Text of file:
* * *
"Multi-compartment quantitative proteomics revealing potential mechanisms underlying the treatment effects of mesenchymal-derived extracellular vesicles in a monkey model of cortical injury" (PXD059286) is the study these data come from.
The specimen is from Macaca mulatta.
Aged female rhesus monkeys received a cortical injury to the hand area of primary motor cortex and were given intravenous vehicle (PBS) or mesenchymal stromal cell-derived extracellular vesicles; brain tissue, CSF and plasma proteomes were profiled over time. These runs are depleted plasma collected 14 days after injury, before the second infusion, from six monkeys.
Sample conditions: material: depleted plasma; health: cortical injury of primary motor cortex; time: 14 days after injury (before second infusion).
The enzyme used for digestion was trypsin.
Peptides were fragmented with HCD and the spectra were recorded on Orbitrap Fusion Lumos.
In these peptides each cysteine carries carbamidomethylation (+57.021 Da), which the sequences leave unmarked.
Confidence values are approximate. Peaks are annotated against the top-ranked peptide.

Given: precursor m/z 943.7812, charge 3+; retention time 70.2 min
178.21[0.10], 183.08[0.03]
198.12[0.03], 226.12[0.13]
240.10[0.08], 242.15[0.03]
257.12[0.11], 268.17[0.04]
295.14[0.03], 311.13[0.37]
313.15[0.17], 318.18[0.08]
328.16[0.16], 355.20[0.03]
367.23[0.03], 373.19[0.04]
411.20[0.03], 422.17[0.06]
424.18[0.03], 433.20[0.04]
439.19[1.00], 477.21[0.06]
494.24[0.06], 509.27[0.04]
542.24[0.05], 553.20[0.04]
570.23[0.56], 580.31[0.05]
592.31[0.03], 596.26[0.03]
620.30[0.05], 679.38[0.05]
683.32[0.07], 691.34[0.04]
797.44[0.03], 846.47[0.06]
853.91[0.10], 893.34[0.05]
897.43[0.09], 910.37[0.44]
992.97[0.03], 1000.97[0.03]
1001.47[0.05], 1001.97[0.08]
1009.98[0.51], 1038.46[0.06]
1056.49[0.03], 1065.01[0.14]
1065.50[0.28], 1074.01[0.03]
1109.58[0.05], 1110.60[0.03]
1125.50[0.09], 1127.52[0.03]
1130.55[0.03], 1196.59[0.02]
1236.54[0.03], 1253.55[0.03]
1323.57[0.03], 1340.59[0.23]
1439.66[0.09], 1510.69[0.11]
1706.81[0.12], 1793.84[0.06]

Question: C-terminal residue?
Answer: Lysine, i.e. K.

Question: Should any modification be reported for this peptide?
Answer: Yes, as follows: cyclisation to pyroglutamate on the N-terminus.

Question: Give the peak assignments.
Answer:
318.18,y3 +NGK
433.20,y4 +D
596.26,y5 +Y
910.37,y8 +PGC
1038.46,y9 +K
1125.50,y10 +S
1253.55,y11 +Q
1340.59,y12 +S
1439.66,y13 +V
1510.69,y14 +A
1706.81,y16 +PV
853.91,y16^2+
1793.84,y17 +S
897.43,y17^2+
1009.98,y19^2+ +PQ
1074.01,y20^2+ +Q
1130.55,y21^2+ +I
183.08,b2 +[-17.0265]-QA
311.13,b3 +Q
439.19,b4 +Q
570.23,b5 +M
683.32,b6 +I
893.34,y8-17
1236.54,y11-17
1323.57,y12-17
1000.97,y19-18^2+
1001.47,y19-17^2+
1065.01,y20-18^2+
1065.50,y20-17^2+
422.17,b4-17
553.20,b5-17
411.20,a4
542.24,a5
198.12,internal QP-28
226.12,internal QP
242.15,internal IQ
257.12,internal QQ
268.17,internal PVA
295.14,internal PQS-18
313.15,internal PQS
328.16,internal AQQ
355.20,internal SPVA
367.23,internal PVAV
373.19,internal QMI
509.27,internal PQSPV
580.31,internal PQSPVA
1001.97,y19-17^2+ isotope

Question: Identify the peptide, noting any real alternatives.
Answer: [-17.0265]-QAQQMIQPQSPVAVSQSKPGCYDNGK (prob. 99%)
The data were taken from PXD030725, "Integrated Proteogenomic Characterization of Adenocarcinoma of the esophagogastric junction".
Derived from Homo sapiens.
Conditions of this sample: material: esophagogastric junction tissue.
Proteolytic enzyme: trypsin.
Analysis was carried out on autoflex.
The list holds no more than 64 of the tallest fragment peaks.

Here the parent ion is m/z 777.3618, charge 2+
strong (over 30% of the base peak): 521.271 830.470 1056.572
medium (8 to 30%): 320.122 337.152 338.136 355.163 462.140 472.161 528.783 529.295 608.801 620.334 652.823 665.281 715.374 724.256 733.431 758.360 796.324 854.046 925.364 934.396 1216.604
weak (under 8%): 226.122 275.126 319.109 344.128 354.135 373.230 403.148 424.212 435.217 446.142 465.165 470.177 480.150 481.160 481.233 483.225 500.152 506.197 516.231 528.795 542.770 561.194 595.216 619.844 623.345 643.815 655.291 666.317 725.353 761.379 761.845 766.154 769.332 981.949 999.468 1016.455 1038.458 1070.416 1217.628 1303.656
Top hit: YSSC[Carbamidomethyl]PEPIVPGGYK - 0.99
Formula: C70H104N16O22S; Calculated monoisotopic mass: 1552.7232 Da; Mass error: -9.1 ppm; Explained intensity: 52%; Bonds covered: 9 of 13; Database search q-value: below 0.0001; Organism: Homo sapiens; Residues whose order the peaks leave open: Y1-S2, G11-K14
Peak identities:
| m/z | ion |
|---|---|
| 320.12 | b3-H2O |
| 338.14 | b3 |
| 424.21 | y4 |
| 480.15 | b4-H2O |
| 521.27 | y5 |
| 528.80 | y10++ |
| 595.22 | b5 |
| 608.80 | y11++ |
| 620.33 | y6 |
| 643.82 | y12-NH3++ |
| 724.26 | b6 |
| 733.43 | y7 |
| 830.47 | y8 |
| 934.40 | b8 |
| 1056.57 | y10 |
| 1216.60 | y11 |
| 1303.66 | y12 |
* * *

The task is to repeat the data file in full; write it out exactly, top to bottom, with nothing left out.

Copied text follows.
"Multi-compartment quantitative proteomics revealing potential mechanisms underlying the treatment effects of mesenchymal-derived extracellular vesicles in a monkey model of cortical injury" (PXD059286) is the study these data come from.
The specimen is from Macaca mulatta.
Aged female rhesus monkeys received a cortical injury to the hand area of primary motor cortex and were given intravenous vehicle (PBS) or mesenchymal stromal cell-derived extracellular vesicles; brain tissue, CSF and plasma proteomes were profiled over time. These runs are depleted plasma collected 14 days after injury, before the second infusion, from six monkeys.
Sample conditions: material: depleted plasma; health: cortical injury of primary motor cortex; time: 14 days after injury (before second infusion).
The enzyme used for digestion was trypsin.
Peptides were fragmented with HCD and the spectra were recorded on Orbitrap Fusion Lumos.
In these peptides each cysteine carries carbamidomethylation (+57.021 Da), which the sequences leave unmarked.
Confidence values are approximate. Peaks are annotated against the top-ranked peptide.

Given: precursor m/z 943.7812, charge 3+; retention time 70.2 min
178.21[0.10], 183.08[0.03]
198.12[0.03], 226.12[0.13]
240.10[0.08], 242.15[0.03]
257.12[0.11], 268.17[0.04]
295.14[0.03], 311.13[0.37]
313.15[0.17], 318.18[0.08]
328.16[0.16], 355.20[0.03]
367.23[0.03], 373.19[0.04]
411.20[0.03], 422.17[0.06]
424.18[0.03], 433.20[0.04]
439.19[1.00], 477.21[0.06]
494.24[0.06], 509.27[0.04]
542.24[0.05], 553.20[0.04]
570.23[0.56], 580.31[0.05]
592.31[0.03], 596.26[0.03]
620.30[0.05], 679.38[0.05]
683.32[0.07], 691.34[0.04]
797.44[0.03], 846.47[0.06]
853.91[0.10], 893.34[0.05]
897.43[0.09], 910.37[0.44]
992.97[0.03], 1000.97[0.03]
1001.47[0.05], 1001.97[0.08]
1009.98[0.51], 1038.46[0.06]
1056.49[0.03], 1065.01[0.14]
1065.50[0.28], 1074.01[0.03]
1109.58[0.05], 1110.60[0.03]
1125.50[0.09], 1127.52[0.03]
1130.55[0.03], 1196.59[0.02]
1236.54[0.03], 1253.55[0.03]
1323.57[0.03], 1340.59[0.23]
1439.66[0.09], 1510.69[0.11]
1706.81[0.12], 1793.84[0.06]

Question: C-terminal residue?
Answer: Lysine, i.e. K.

Question: Should any modification be reported for this peptide?
Answer: Yes, as follows: cyclisation to pyroglutamate on the N-terminus.

Question: Give the peak assignments.
Answer:
318.18,y3 +NGK
433.20,y4 +D
596.26,y5 +Y
910.37,y8 +PGC
1038.46,y9 +K
1125.50,y10 +S
1253.55,y11 +Q
1340.59,y12 +S
1439.66,y13 +V
1510.69,y14 +A
1706.81,y16 +PV
853.91,y16^2+
1793.84,y17 +S
897.43,y17^2+
1009.98,y19^2+ +PQ
1074.01,y20^2+ +Q
1130.55,y21^2+ +I
183.08,b2 +[-17.0265]-QA
311.13,b3 +Q
439.19,b4 +Q
570.23,b5 +M
683.32,b6 +I
893.34,y8-17
1236.54,y11-17
1323.57,y12-17
1000.97,y19-18^2+
1001.47,y19-17^2+
1065.01,y20-18^2+
1065.50,y20-17^2+
422.17,b4-17
553.20,b5-17
411.20,a4
542.24,a5
198.12,internal QP-28
226.12,internal QP
242.15,internal IQ
257.12,internal QQ
268.17,internal PVA
295.14,internal PQS-18
313.15,internal PQS
328.16,internal AQQ
355.20,internal SPVA
367.23,internal PVAV
373.19,internal QMI
509.27,internal PQSPV
580.31,internal PQSPVA
1001.97,y19-17^2+ isotope

Question: Identify the peptide, noting any real alternatives.
Answer: [-17.0265]-QAQQMIQPQSPVAVSQSKPGCYDNGK (prob. 99%)
The data were taken from PXD030725, "Integrated Proteogenomic Characterization of Adenocarcinoma of the esophagogastric junction".
Derived from Homo sapiens.
Conditions of this sample: material: esophagogastric junction tissue.
Proteolytic enzyme: trypsin.
Analysis was carried out on autoflex.
The list holds no more than 64 of the tallest fragment peaks.

Here the parent ion is m/z 777.3618, charge 2+
strong (over 30% of the base peak): 521.271 830.470 1056.572
medium (8 to 30%): 320.122 337.152 338.136 355.163 462.140 472.161 528.783 529.295 608.801 620.334 652.823 665.281 715.374 724.256 733.431 758.360 796.324 854.046 925.364 934.396 1216.604
weak (under 8%): 226.122 275.126 319.109 344.128 354.135 373.230 403.148 424.212 435.217 446.142 465.165 470.177 480.150 481.160 481.233 483.225 500.152 506.197 516.231 528.795 542.770 561.194 595.216 619.844 623.345 643.815 655.291 666.317 725.353 761.379 761.845 766.154 769.332 981.949 999.468 1016.455 1038.458 1070.416 1217.628 1303.656
Top hit: YSSC[Carbamidomethyl]PEPIVPGGYK - 0.99
Formula: C70H104N16O22S; Calculated monoisotopic mass: 1552.7232 Da; Mass error: -9.1 ppm; Explained intensity: 52%; Bonds covered: 9 of 13; Database search q-value: below 0.0001; Organism: Homo sapiens; Residues whose order the peaks leave open: Y1-S2, G11-K14
Peak identities:
| m/z | ion |
|---|---|
| 320.12 | b3-H2O |
| 338.14 | b3 |
| 424.21 | y4 |
| 480.15 | b4-H2O |
| 521.27 | y5 |
| 528.80 | y10++ |
| 595.22 | b5 |
| 608.80 | y11++ |
| 620.33 | y6 |
| 643.82 | y12-NH3++ |
| 724.26 | b6 |
| 733.43 | y7 |
| 830.47 | y8 |
| 934.40 | b8 |
| 1056.57 | y10 |
| 1216.60 | y11 |
| 1303.66 | y12 |